How to Become a Pediatric Oncologist
Pediatric oncologists are doctors who specialize in treating cancer in young patients. They are typically trained to treat children with an array of oncologic and hematologic issues, such as hemophilia, leukemia, bone tumors, and more. It may take aspiring doctors several years beyond earning a medical degree to become a pediatric oncologist. Pediatric oncologist requirements generally consist of:
- Postsecondary education
- A residency program
Below, we discuss the steps to becoming a pediatric oncologist in more detail.
Step 1: Earn a Bachelor's Degree
Pediatric oncologist schooling must begin with a bachelor's degree. Although aspiring doctors can earn a bachelor's degree in any field, it is common for these students to choose a pre-med program and/or choose a major in a science- or health-related field.
At the undergraduate level it is important that those wishing to become doctors take courses in biology, math, English, chemistry, and other sciences. It is also beneficial at this level to begin gaining clinical experience through volunteering or participating in internships.
Step 2: Earn a Medical Degree
Pediatric oncologist education continues with a medical degree. While applying for medical school, students need to consider what kind of doctor they wish to become. For example, becoming a holistic doctor is different than becoming a naturopathic doctor.
At this level students can either pursue a Medical Doctor (MD) or Doctor of Osteopathic Medicine (DO) degree. These programs generally take 4 years to complete and allow students to explore a range of medical subfields through clinical rotations.
Step 3: Complete a Pediatric Oncology Residency
After medical school, aspiring physicians must complete a residency program in their desired area of expertise. In the case of pediatric oncology, students may first be exposed to the field during clinical rotations in medical school and then again as a subspecialty in a pediatrics residency program. Those wishing to further specialize in the field and become a pediatric oncologist must generally complete a pediatric hematology/oncology fellowship program after their 3-year pediatric residency.
Pediatric hematology/oncology fellowship programs usually take 3 years to complete and provide students with clinical and laboratory research experience. During the program students work with pediatric patients at different stages of care, including relapses and end of life.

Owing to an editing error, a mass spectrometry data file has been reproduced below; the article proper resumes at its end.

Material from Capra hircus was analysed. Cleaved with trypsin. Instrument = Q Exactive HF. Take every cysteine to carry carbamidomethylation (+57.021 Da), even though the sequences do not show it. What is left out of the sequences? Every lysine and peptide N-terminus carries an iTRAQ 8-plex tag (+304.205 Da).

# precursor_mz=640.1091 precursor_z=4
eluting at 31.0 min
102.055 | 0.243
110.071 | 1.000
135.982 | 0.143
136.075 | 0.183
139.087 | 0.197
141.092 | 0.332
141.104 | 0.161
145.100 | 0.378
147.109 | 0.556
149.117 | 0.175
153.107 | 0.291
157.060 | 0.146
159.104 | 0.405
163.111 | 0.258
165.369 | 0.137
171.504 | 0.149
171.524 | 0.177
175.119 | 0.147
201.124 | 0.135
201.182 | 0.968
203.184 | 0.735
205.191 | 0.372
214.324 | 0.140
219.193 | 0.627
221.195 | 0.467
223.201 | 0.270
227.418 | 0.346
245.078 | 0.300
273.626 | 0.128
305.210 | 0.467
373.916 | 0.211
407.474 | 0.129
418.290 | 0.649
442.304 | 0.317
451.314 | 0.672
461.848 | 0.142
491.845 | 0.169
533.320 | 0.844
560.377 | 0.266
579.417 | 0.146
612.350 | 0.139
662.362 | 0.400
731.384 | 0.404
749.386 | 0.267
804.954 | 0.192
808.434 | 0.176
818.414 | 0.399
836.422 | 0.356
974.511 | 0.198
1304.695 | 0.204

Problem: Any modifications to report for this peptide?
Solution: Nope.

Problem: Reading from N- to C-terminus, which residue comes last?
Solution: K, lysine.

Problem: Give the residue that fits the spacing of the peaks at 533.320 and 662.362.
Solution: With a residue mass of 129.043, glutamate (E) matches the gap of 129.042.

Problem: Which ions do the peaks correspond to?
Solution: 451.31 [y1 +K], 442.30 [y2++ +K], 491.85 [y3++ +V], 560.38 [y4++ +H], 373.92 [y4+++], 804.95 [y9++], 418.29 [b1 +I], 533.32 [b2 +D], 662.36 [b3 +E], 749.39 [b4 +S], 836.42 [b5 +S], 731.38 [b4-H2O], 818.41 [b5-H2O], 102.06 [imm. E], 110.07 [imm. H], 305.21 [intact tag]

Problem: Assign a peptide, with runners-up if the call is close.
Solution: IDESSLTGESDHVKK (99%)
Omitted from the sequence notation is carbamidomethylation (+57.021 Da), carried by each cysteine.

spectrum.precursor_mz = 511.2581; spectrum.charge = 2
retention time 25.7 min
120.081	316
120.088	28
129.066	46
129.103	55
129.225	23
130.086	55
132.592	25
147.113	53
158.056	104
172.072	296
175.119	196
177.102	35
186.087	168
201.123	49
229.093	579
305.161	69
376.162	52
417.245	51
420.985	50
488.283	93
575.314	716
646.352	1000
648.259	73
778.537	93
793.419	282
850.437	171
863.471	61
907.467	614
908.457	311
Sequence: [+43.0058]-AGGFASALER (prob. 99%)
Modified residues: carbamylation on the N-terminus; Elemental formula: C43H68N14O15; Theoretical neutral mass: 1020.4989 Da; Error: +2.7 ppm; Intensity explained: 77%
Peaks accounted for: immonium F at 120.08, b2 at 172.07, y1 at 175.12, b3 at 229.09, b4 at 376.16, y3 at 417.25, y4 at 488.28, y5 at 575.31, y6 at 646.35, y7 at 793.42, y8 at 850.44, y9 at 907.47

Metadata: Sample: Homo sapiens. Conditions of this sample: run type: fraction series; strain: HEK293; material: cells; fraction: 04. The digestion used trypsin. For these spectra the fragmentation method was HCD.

Step 4: Obtain a Medical License
In order to be a practicing physician, doctors must pass a national licensure exam and meet their state's licensing requirements. For the national licensing exams, MD's need to pass the U.S. Medical Licensing Examination (USMLE), while DO's must pass the Comprehensive Osteopathic Medical Licensing Examination (COMLEX-USA). State requirements vary, but typically include graduating from an accredited medical school and finishing a residency program.
Step 5: Become Certified
Although it is not usually required, some pediatric oncologists may choose to become board certified from the American Board of Pediatrics (ABP). The ABP offers a Certification in Pediatric Hematology-Oncology that requires candidates to have completed a 3-year fellowship program in the field. Students must meet criteria, obtain a Verification of Competence Form, and pass a subspecialty certifying exam to earn the certification.
Pediatric Oncologist Career Overview
Pediatric oncologists commonly work full-time and may keep irregular hours to meet the needs of their patients. Physicians often need to be on-call and may need to travel between medical facilities.
As of July 2019, PayScale.com reported that a 'physician/doctor oncologist' made a median salary of $255,861. The U.S. Bureau of Labor Statistics (BLS) reported that for 2018, the average salary of general pediatricians was $183,240. The BLS also reported that the job outlook for all physicians and surgeons was 13% from 2016 to 2026.